We are now motoring into a new year, but already it feels the same. Call it a rock or a hard place, those who have never been at the sharp-end of working to protect children are full flow in sharing their wisdom about how social workers ought to up their game.
First there is John Hemming, a Liberal Democrat MP and chairman of Justice for Families. His pitch over the years has been that social workers, in alliance with family courts, are taking too many children from families.
But his recent statements advising that parents should flee the country with their children if subject to child protection assessments and proceedings really has upped the stakes.
Just imagine if an MP had canvassed that suspected criminals when they are being investigated ought to go abroad to escape the police and courts. Would this generate a sympathetic and supportive heart-rending Face the Facts or Panorama programme? Or would it be seen as a scandalous and reckless position to be taken by one of our legislators?
And there, on the other hand, is Sir Michael Wilshaw, a former teacher and head teacher and now chief inspector of Ofsted, who wants to blame and shame bad parents and to stop all this pussy-footing around by social workers.
Social workers should not get too sensitive here. Sir Michael has an even longer track record of ‘telling it like it is’ to teachers who ‘should get tougher with kids’ and, now, with parents.
All of this must seem like harvest-time for the Daily Mail! Here’s an opportunity to bash social workers for being too active and assertive (what might be called ‘doing a Hemming’) or for being too acquiescent and accepting (‘doing a Wilshaw’).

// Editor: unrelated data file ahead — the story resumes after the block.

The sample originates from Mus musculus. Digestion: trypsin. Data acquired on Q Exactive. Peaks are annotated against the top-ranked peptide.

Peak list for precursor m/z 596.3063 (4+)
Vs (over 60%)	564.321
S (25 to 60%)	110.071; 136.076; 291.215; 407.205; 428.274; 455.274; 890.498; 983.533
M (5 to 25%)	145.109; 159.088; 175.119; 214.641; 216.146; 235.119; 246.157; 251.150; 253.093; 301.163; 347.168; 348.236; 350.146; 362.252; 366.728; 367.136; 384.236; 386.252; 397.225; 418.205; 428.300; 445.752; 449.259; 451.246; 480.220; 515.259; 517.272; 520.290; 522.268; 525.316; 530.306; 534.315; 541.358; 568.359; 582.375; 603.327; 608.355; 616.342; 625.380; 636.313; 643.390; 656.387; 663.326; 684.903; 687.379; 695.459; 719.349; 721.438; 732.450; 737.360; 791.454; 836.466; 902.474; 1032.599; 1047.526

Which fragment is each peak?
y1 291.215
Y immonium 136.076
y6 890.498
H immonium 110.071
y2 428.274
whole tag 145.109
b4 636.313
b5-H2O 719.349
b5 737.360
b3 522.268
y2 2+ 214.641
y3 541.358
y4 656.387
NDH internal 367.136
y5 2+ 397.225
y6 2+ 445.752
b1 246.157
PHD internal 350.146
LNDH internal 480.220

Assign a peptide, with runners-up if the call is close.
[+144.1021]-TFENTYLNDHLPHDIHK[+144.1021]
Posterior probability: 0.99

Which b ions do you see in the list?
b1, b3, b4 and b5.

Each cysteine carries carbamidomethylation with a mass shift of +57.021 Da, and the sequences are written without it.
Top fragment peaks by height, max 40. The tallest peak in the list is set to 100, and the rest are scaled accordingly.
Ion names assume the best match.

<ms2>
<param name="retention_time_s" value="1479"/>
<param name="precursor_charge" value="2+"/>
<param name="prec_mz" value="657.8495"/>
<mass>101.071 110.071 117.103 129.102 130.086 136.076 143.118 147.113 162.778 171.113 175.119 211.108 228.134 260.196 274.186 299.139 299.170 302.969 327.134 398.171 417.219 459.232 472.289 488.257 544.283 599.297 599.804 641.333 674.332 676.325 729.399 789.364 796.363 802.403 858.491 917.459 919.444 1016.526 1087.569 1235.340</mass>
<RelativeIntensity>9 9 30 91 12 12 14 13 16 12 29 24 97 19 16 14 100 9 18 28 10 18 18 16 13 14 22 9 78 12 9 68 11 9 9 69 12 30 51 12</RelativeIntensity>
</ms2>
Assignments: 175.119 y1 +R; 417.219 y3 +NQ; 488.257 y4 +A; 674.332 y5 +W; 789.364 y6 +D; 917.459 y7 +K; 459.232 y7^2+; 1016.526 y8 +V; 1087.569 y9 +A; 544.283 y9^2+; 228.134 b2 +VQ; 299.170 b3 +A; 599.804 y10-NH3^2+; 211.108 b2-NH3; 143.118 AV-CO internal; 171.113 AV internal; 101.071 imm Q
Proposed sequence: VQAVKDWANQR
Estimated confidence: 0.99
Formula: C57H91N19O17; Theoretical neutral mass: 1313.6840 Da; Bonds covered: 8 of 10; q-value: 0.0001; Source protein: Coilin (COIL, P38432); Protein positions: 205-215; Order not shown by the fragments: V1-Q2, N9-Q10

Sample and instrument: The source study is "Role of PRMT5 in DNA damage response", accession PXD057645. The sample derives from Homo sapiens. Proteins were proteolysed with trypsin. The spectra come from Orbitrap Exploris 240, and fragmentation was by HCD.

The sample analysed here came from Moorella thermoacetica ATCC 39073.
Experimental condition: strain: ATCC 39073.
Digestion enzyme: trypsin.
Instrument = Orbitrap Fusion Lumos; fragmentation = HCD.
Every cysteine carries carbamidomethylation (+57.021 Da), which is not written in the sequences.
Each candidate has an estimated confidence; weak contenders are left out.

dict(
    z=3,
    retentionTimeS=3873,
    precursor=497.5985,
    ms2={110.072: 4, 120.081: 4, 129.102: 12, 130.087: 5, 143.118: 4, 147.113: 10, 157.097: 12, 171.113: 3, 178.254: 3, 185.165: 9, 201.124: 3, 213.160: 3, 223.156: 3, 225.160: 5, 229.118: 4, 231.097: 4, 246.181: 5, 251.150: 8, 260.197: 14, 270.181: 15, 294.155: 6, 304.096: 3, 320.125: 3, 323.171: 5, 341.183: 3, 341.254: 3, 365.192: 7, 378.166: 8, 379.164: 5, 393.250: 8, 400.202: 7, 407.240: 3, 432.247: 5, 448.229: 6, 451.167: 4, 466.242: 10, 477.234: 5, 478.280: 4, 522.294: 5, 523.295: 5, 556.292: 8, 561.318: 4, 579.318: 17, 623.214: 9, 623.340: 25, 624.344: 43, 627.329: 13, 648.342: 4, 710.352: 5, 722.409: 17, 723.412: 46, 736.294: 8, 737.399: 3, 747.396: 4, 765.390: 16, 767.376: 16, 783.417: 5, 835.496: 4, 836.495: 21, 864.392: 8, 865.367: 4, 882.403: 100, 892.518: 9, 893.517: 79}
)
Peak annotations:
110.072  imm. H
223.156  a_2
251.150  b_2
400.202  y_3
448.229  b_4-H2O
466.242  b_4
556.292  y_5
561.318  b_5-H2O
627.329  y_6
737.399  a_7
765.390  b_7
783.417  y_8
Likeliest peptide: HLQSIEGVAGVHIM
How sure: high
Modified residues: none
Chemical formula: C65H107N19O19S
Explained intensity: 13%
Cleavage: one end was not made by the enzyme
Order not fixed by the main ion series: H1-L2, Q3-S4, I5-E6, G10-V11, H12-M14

But a recent report in the Daily Mail on 22 January shows life is not quite as simple as the swinging pendulum of the protagonists of don’t do-do do would suggest. The report was about the awful deaths of three young children and their mother in Suffolk.
Following the publication of the serious case review, the Mail headline was “Children who were kept in horrific conditions and drowned by their pregnant mother had been visited by social workers more than 50 times – but council failed to act”. Others, including the children’s father and the police who could also have acted, are without critical comment.
There are two sentences, however, in the Mail report which might lead to a reflection that the polar positions of Mr Hemming and Sir Michael fail to appreciate or understand the realities and complexities of working to assist families and to protect children.
The Mail reported that: “Concerns about the family stretched back to 2009 when worried social workers tried and failed to force the mother to give up her first child over fears for her mental health. The report acknowledged this action resulted in the relationship between the family and children’s social care becoming strained”.
If the mother had taken the advice of Mr Hemming she might have fled the country with her children. If the social workers had taken Sir Michael’s advice they would have been even more assertive, with the likelihood of doors slammed in the face and no access to the family.
This is why child protection has to be more nuanced than the headline grabbing statements of simplicity. It is why everyday social workers and others are dealing with uncertainty and complexity, which others do not realise or recognise.
It is also why, while listening to and not ignoring the comments and advice of others, we should be reflective, measured and circumspect of swallowing their advice undigested.
- Ray Jones is a registered social worker, former director of social services and professor of social work at Kingston University and St George’s, University of London. His book ‘The Story of Baby P: Setting the record straight’ is published by Policy Press in April.